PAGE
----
Please, do not be mistaken: we love our community and the people within it. But in the name of honesty, the truth is that formal recruitment inflames the ugliest parts of ISC — and Stanford as an institution overall. It forces those of us who have been marginalized in systems such as predominantly white Greek life to struggle head-on with the internalized racism, elitism and classism that we work to unlearn our entire lives. It is a taxing process that is nearly impossible to undergo without robust support systems, communities and a strong sense of who you are, what you believe in and what you hold close to you. 

To incoming sophomores of gender-marginalized identities: know that you should not have to feel pressured to participate in ISC formal recruitment this fall. No sorority gets to define who you are. You do. For many of you, this will be your first full experience of Stanford — so we urge you to go forth and explore all that it is, and all that you are, without Greek life first. Build communities and forge relationships within your residences, clubs, service organizations, cultural groups, academic classes and everywhere you go. Learn what you love about this place — but also what makes you angry with it. Recognize and challenge the injustices woven into the fabric of this institution, stand in solidarity with one another and work to reform systems in hopes of leaving it better for the next generation of students. And when you are ready, make the decision for yourself — not just based on what everyone else is doing — on whether you want to join a Greek organization, whether it is ours or another. Our community is always open to all looking for a home at Stanford, regardless of formal membership, and we cannot wait to meet all of you.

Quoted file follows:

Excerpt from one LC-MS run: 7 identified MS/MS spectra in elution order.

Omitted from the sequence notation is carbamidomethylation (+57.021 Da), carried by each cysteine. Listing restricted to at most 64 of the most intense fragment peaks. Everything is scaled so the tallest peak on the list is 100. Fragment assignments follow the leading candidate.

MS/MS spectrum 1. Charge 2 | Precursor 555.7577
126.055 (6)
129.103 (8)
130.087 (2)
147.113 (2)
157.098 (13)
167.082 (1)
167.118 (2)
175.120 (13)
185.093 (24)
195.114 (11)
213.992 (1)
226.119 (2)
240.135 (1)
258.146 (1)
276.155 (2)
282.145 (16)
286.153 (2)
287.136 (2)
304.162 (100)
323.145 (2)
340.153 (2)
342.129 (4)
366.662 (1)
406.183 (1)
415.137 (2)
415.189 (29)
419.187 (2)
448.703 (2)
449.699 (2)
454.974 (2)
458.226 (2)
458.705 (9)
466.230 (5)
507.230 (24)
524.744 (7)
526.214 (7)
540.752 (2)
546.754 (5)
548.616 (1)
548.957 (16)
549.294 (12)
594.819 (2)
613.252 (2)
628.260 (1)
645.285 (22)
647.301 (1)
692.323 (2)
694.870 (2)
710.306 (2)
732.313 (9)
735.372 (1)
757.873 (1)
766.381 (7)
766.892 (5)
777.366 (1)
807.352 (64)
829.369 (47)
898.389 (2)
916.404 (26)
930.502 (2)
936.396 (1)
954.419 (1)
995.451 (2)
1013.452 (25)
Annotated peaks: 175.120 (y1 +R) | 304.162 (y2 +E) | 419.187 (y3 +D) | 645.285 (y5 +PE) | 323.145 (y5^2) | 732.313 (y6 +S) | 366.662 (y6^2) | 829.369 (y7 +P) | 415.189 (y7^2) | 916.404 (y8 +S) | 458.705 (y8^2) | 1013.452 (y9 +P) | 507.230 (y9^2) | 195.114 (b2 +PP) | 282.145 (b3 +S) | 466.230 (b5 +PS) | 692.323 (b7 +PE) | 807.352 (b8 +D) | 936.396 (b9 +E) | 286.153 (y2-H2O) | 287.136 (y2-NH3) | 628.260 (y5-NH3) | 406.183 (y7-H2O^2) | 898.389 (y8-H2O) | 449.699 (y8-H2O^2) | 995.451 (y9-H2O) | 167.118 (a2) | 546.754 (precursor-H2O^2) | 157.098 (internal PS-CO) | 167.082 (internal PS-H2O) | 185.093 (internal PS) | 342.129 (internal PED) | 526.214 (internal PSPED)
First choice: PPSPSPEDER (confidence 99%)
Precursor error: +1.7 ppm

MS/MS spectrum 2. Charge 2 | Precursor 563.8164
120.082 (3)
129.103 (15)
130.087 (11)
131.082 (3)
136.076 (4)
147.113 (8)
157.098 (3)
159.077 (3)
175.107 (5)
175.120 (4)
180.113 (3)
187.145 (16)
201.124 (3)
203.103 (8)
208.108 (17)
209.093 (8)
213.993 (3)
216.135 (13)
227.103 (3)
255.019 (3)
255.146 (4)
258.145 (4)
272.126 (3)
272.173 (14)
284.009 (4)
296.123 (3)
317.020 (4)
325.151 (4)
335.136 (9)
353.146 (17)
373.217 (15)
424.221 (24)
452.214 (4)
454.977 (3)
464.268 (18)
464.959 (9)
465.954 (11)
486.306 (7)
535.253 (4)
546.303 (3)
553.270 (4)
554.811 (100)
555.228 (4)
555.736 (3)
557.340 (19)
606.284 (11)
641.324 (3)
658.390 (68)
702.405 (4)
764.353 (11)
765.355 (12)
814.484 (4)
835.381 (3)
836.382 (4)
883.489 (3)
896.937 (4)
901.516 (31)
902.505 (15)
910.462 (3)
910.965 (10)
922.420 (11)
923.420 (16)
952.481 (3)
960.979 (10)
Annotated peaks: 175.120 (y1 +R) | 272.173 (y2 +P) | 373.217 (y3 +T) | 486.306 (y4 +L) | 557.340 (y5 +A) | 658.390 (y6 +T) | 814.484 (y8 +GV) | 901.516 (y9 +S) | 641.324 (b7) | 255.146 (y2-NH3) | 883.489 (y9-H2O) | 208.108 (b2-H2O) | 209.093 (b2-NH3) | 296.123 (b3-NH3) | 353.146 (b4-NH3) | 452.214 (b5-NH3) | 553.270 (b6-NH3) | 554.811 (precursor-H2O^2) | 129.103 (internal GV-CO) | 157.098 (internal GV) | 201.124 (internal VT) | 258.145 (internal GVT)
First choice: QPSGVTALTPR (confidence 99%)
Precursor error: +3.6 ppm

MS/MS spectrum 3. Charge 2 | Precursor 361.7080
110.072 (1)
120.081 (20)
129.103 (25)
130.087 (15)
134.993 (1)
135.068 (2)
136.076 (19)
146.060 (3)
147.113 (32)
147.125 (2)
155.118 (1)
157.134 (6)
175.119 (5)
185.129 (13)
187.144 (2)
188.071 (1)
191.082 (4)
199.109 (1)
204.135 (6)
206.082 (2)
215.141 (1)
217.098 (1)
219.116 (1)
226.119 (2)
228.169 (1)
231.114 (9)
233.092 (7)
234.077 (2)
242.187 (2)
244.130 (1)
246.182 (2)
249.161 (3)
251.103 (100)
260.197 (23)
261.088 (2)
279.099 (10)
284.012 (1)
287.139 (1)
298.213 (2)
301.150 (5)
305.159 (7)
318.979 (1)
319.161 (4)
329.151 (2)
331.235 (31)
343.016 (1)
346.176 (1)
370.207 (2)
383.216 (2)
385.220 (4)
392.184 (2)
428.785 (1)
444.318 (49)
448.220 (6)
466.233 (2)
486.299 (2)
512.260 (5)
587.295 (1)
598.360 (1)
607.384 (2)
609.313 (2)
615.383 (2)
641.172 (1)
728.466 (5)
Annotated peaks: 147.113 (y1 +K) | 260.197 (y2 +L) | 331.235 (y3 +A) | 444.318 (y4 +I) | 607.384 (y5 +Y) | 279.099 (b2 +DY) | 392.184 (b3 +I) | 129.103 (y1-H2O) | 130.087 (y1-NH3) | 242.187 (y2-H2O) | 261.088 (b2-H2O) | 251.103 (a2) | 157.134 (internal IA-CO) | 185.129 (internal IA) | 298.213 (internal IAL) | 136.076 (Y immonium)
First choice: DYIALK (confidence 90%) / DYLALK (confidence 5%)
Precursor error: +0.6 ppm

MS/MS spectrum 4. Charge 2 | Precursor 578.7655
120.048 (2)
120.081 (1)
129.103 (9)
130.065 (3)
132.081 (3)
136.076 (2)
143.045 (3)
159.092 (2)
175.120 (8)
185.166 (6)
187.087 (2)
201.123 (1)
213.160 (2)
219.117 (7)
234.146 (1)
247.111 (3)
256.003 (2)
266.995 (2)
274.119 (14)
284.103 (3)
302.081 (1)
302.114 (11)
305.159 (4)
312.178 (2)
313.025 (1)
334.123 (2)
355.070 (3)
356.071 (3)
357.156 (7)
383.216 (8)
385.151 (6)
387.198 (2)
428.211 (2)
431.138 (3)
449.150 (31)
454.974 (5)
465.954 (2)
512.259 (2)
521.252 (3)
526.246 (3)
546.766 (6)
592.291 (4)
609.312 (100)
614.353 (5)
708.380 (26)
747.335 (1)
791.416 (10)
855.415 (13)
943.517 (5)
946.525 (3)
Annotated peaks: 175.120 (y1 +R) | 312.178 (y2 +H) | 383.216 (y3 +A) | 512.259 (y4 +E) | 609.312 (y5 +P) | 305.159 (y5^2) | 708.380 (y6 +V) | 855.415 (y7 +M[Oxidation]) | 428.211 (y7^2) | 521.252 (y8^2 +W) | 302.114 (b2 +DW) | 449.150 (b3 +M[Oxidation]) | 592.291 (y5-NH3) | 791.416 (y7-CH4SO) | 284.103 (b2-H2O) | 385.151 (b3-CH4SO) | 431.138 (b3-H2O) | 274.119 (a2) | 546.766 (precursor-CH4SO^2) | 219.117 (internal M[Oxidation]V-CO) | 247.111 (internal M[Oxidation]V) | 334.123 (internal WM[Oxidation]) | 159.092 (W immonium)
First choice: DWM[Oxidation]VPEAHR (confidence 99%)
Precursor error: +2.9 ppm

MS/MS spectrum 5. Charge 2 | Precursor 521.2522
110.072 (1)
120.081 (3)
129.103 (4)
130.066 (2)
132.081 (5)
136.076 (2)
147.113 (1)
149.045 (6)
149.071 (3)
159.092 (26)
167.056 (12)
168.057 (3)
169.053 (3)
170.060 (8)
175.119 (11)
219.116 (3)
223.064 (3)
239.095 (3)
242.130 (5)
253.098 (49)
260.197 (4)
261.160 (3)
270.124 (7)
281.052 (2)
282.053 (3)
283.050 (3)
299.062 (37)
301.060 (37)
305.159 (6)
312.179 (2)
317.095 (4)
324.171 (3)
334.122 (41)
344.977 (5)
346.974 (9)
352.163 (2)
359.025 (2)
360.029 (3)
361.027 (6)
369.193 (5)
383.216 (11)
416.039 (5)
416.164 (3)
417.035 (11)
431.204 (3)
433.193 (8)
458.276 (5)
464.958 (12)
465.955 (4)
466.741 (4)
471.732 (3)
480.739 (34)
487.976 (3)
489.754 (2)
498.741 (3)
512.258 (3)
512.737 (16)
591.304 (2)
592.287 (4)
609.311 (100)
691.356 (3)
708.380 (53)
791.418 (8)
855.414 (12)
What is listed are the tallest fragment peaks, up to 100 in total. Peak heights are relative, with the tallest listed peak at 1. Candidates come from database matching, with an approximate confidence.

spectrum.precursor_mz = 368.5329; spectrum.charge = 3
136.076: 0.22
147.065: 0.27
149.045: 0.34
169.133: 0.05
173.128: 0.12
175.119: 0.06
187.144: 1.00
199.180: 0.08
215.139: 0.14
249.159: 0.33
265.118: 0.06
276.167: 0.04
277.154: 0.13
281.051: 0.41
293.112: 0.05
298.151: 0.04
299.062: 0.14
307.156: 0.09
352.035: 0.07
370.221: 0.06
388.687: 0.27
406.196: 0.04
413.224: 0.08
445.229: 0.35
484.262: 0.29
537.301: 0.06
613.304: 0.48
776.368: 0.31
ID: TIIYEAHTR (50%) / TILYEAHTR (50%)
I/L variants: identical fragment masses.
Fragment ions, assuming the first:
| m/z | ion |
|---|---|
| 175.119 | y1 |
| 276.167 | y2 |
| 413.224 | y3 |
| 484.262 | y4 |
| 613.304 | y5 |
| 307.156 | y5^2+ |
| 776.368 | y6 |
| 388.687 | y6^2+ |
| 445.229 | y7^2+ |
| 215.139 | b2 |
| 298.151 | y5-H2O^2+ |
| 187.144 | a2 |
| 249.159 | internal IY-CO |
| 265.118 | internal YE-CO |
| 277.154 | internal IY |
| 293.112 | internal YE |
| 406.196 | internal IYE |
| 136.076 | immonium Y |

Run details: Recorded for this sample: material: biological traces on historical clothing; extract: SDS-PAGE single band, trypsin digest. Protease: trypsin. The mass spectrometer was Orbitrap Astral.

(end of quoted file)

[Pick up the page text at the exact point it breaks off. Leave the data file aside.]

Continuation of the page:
To everyone returning this fall: we ask that you be kind to yourself and to each other. Remember everything we have learned from the past year and a half during our time apart: that it is worth the repercussions of standing up rather than staying silent, and that empathy is everything.


The Tridelt Recruitment Team and Executive Board

Sarah Lee ‘23, Collegiate Chapter President

Brentley Sandlin ‘22, Co-Vice President of Membership Experience

Sabrina Raouf ‘22, Co-Vice President of Membership Experience

Lauryn Johnson ‘23, Vice President of Operations

Emily Elliott ‘22, Vice President of Chapter Programming and Development

Ruth Ling ‘22, Vice President of Community Relations

Annie Nguyen ‘23, Director of Member Selection

Isabella de Vlieger ‘23, Director of Recruitment Events

Chloe Chow ‘23, Director of Public Relations and Marketing

Follow us on Instagram at @stanfordtridelta. Please do not hesitate to contact us if you have questions about our community, recruitment, and upcoming events. You can reach us at [email protected], [email protected], and [email protected]